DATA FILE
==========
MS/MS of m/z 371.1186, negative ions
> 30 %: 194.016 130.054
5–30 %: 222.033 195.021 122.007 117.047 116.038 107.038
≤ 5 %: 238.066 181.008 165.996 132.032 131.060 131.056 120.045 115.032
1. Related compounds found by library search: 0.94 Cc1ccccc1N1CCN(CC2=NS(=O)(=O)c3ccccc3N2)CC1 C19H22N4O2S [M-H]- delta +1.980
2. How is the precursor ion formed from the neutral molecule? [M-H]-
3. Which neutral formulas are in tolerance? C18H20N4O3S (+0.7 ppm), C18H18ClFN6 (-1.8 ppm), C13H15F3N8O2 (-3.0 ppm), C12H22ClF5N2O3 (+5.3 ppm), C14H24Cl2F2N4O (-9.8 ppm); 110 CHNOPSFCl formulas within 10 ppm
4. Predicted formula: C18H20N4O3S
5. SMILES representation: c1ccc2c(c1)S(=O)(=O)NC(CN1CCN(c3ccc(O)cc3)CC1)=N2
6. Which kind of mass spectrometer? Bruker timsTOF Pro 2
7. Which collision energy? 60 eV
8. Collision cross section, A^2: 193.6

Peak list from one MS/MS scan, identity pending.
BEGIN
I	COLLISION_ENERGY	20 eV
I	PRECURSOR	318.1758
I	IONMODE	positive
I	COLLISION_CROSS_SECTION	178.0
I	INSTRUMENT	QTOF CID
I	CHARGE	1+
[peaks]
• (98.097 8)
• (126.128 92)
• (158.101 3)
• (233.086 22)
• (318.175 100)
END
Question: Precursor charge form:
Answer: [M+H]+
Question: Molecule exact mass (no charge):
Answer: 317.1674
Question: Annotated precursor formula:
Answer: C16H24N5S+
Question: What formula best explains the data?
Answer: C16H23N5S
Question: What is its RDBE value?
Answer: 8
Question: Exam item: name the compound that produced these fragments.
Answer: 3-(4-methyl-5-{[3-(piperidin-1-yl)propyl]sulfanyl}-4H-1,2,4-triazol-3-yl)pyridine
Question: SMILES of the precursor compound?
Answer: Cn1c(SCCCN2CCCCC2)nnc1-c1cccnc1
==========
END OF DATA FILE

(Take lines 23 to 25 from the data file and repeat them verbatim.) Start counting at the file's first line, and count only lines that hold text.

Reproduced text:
• (126.128 92)
• (158.101 3)
• (233.086 22)